“To this day I have fond memories of the whole Playboy experience. Playboy represented a time and place unique in history. It will never come back again. It was an amazing moment and I was thrilled to be a part of it”
-Arlyne Rothberg (from Playboy Laughs)
“I think the real meat of Playboy was the intellectual content – including the cartoons. The center-folds were the addendum. The cartoons not only entertained but advanced social messages that we believed in. They were a new kind of cartoon, the kinds that were also being done in Esquire and The New Yorker.”
-Cynthia Maddox (from Playboy Laughs)
I remember the first time I bought a copy of Playboy. It was the infamous September 1985 edition that featured black and white nudes of Madonna. I purchased it for $4 at a St. Denis Street depanneur on a humid afternoon while making the rounds working my summer job delivering ice with my brother. It also holds the distinction of being the last stapled issue of that publication. I still have it. It was the first time I had had a Playboy of my own to examine at my leisure. I soon noticed that it also contained numerous original cartoons and articles, some humorous in nature. I the jokes were a little raunchy, corny, and juvenile (and I was 15 at the time) for my taste, but they still made me laugh a little. The comedy, comedians and cartoons of Playboy are now the subject of Playboy Laughs, a new book by Patty Farmer.
Playboy Laughs could actually be two books (it is divided into distinct sections): The first is a mostly first-person account of the Playboy nightclubs and resorts and the stand-ups who worked their “circuit”; the second deals with the original art that appeared in the magazine, both facetious and serious.
The former chapters are filled with a seemingly endless series of anecdotes and mini-bios of comedians who did not quite make it big-time that read mostly like:
Legendary funnyman Jackie Jackerman was born Jerome Zibitzky in 1903 to poor immigrant parents living in The Bronx. His father was a street vendor who sold used dirt from his push-cart. Jackie left school at age 6 to work the family business. When in the Navy he discovered he had the ability to make others laugh (a small aside here: Why did every old-time comic hone his craft in the service? It almost seems like the military is a better place to develop your show-business chops than Second City!). After being discharged he hit the vaudeville stage for pennies a show where he appeared at the same venues as Jack Benny, Milton Berle and The Marx Brothers (but not on the same nights, apparently). Eventually he started performing in Playboy clubs, where he dated many of the Bunnies, even though he wasn’t supposed to. After the clubs folded, he made numerous TV appearances on Fantasy Island, The Love Boat, and The Joey Bishop Show. Jackie died at the age of 94 at the washed-up old comedians’ retirement home of a stubbed toe.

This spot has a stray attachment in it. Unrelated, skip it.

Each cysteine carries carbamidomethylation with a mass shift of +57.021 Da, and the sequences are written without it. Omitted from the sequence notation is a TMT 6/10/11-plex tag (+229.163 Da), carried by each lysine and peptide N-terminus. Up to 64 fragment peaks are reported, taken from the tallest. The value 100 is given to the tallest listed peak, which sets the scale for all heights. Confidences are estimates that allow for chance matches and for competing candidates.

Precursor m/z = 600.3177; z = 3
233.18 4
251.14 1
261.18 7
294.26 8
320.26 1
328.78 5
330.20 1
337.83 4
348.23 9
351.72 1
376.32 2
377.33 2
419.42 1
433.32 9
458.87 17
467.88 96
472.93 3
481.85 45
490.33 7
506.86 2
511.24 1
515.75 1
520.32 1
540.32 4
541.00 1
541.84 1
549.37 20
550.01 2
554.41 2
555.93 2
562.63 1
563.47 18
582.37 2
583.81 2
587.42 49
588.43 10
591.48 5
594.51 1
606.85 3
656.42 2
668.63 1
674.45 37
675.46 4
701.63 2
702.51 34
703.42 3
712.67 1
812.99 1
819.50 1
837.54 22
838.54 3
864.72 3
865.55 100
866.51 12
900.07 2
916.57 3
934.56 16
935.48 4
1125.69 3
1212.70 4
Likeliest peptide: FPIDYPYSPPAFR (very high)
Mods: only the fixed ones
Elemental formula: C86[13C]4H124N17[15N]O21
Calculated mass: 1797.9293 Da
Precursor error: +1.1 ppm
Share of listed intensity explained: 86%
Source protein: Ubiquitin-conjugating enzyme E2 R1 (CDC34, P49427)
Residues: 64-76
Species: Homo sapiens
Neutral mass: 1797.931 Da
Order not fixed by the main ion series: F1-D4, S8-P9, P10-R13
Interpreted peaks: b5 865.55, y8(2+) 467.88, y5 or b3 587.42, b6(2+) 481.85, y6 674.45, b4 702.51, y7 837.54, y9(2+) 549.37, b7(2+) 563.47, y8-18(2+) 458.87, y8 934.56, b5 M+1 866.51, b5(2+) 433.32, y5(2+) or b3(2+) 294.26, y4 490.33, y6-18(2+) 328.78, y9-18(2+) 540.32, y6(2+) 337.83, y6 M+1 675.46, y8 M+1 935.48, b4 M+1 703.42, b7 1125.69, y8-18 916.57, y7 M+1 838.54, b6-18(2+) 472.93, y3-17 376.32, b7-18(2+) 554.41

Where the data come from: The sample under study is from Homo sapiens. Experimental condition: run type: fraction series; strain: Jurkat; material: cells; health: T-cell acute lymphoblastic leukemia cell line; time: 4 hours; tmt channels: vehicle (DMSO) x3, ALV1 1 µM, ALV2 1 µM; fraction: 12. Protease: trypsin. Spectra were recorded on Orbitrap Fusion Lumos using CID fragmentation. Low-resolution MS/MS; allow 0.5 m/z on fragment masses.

(I am not exercising hyperbole here!)
That being said the book does contain interesting tales and harkens back to a time when nightclubs had live entertainment and not some pretentious douche with a laptop of premixed cacophonous drivel who does little more than show up and run a program. And act like a douche. (Did I mention that?)
As for the latter chapters dealing with the art and artists, that was my favorite, mostly because many of the subjects, like Shel Silverstein, Leroy Neiman and Alberto Vargas, made it big-time and went on to individual fame after their stint with Playboy.
When I think about it now, Playboy was essentially a burlesque show in print; at least it evolved from that style of entertainment, anyhow. And along the way Hugh Hefner and his creation helped change, progress, and form our modern society (for example Hef employed women in executive and management positions in his organization decades before the rest of the corporate world caught up). Despite a few shortcomings, Playboy Laughs is good chronicle of that history and an enjoyable snapshot of a lost era. I recommend it especially for ardent followers of American pop culture.
*Please Note: The preceding review is based on advanced reading copy. The version scheduled for release on August 3rd, 2017 may differ.*